Of course, this impression of Reagan as belligerent crusader is easier to maintain if one defines Reagan by selected soundbites—“evil empire,” “tear down this wall,” and so on. One might conclude that President Reagan would have been an avid supporter of the “freedom crusade.”
It is very true that Reagan belonged to a wing of the American conservative movement that sought to go beyond an America as a “city on the hill” serving as a passive example to others of a society grounded in ordered liberty in favor of more active encouragement.
But Reagan never let his rhetoric interfere with his understanding of reality and of the limitations faced by the United States. In his biography of Reagan, Lou Cannon, notes: “[Reagan] had placed a high premium on success throughout his various careers, and he often complained that some of his erstwhile conservative supporters wanted to “go off the cliff with all flags flying.” That was rarely Reagan’s way.” It is difficult to escape the conclusion that Reagan, were he alive today, would be very uncomfortable with some of the foreign policy propositions being advanced by some associated with the current presidential campaign of John McCain, a self-described “foot soldier of the Reagan Revolution.”
Let’s look closer at his famous Westminster Address in June 1982, which has often been cited as the foundational document for the current calls to promote democracy. What is striking is the cautious, prudential tone, as well as a humility about the task at hand:
No, democracy is not a fragile flower. Still it needs cultivating. If the rest of this century is to witness the gradual growth of freedom and democratic ideals, we must take actions to assist the campaign for democracy.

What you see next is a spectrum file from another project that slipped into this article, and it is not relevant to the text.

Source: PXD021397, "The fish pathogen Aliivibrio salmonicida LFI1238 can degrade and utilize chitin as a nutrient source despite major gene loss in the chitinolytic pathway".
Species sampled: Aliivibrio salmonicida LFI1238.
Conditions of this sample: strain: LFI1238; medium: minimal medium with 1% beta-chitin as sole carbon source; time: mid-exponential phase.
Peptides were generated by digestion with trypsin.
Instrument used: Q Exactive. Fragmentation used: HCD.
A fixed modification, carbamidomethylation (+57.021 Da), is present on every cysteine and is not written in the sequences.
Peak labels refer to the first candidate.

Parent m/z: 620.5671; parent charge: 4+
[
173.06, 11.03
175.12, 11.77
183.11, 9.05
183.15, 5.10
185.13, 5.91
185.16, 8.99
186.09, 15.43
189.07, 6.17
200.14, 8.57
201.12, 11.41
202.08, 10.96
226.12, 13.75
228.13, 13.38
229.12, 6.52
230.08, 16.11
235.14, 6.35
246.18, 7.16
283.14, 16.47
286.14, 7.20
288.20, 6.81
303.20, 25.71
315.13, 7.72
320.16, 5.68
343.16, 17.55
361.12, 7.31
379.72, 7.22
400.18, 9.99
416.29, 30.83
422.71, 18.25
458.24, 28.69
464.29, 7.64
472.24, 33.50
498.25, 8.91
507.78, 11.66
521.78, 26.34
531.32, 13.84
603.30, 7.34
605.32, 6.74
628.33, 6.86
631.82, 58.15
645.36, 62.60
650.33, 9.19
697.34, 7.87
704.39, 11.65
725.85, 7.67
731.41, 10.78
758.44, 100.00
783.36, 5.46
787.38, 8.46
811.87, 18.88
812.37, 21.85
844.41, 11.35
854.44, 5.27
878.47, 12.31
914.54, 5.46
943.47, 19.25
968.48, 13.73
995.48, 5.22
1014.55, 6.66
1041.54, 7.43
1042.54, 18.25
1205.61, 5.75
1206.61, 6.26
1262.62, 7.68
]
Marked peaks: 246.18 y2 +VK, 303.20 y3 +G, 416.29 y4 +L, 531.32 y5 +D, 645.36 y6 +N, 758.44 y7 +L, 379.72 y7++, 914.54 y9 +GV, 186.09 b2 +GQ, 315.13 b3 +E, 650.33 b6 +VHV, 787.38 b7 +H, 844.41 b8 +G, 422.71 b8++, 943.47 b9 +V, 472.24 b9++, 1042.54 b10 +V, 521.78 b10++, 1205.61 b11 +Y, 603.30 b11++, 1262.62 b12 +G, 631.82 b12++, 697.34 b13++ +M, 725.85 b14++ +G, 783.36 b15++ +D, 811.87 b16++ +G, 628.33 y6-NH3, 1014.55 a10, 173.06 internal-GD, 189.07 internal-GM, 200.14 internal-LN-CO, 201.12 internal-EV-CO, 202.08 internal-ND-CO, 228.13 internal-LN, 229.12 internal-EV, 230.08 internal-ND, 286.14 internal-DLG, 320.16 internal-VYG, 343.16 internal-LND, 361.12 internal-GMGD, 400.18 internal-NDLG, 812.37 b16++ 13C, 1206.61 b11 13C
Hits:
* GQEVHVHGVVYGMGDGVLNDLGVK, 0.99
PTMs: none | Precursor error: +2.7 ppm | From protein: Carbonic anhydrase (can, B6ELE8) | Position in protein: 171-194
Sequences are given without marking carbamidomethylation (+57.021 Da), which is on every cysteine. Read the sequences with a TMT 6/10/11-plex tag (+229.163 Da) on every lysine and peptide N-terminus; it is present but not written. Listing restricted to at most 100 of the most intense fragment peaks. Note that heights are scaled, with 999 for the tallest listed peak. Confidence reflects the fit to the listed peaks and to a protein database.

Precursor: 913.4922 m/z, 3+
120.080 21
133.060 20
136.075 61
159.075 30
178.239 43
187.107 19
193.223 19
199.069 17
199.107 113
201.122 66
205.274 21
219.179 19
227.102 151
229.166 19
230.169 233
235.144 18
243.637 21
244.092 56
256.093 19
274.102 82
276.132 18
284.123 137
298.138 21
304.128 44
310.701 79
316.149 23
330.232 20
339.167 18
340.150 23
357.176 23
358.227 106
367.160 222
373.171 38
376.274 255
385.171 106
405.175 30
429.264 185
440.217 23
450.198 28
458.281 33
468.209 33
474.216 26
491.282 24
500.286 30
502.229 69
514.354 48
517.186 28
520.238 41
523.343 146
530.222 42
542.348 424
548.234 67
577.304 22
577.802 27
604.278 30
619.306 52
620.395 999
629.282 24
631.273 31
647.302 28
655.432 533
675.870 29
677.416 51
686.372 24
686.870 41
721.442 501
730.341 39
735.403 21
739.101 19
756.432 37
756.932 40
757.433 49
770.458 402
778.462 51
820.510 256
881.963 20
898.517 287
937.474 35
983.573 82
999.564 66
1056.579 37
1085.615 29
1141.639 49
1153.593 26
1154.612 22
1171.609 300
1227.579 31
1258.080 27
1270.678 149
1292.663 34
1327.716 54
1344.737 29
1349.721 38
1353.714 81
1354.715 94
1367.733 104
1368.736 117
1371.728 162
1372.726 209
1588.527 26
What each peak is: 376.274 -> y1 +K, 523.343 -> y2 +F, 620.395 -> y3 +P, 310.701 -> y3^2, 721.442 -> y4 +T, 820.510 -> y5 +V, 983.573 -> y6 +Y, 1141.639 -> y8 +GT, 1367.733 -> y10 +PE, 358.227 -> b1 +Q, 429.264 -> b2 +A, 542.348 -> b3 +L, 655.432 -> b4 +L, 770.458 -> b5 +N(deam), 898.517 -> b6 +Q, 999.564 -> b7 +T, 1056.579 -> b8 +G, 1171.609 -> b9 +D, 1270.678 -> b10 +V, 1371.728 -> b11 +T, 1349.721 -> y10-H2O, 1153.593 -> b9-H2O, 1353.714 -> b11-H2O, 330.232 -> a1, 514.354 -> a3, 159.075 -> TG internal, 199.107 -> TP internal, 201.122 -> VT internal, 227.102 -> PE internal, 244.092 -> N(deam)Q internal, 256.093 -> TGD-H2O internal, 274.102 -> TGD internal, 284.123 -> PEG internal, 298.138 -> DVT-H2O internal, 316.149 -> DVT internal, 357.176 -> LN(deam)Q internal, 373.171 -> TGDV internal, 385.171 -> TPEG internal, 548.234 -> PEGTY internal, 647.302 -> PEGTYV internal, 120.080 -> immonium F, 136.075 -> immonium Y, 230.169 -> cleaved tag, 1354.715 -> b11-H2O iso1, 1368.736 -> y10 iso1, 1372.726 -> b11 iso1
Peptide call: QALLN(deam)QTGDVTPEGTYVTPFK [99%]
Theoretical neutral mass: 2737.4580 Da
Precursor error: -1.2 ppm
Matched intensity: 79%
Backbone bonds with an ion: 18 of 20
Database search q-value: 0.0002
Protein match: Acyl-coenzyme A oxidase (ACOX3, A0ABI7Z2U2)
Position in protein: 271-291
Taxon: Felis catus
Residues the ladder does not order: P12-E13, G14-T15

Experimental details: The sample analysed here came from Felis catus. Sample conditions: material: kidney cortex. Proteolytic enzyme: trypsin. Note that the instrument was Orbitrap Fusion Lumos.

… We ask only for a process, a direction, a basic code of decency, not for an instant transformation.
… While we must be cautious about forcing the pace of change, we must not hesitate to declare our ultimate objectives and to take concrete actions to move toward them.
… The objective I propose is quite simple to state: to foster the infrastructure of democracy, the system of a free press, unions, political parties, universities, which allows a people to choose their own way to develop their own culture, to reconcile their own differences through peaceful means.
Yes, Reagan did use the term “crusade for freedom” in his remarks. But the tone and scope is anything but crusading. It is evolutionary in nature—and reflects what the president told then-Chinese prime minister Zhao Ziyang two years later, “If you ask our advice, we can only answer with truth as we see it.” It commits the United States not to democracy promotion but to democracy encouragement—and places a premium on stable development.
After re-reading the Westminster Address, somehow, I can’t see Reagan being all that enthusiastic about the approach taken in Iraq. How does what has transpired there fit in with what Reagan told Soviet students in Moscow in 1988? “[P]ositive change must be rooted in traditional values—in the land, in culture, in family and community … Such change will lead to new understandings, new opportunities, to a broader future in which the tradition is not supplanted but finds its full flowering.” Straight out of Edmund Burke!
Or take Reagan’s famous remarks in Berlin. He did not, after calling on Gorbachev to “tear down this wall,” say, “or I’ll do it myself!” He issued no blood-curling statements about how the United States would “bury” the Soviet Union. He concluded his address at the Brandenburg Gate in June 1987 with a call for cooperative action: “We in the West stand ready to cooperate with the East to promote true openness, to break down barriers that separate people, to create a safer, freer world.”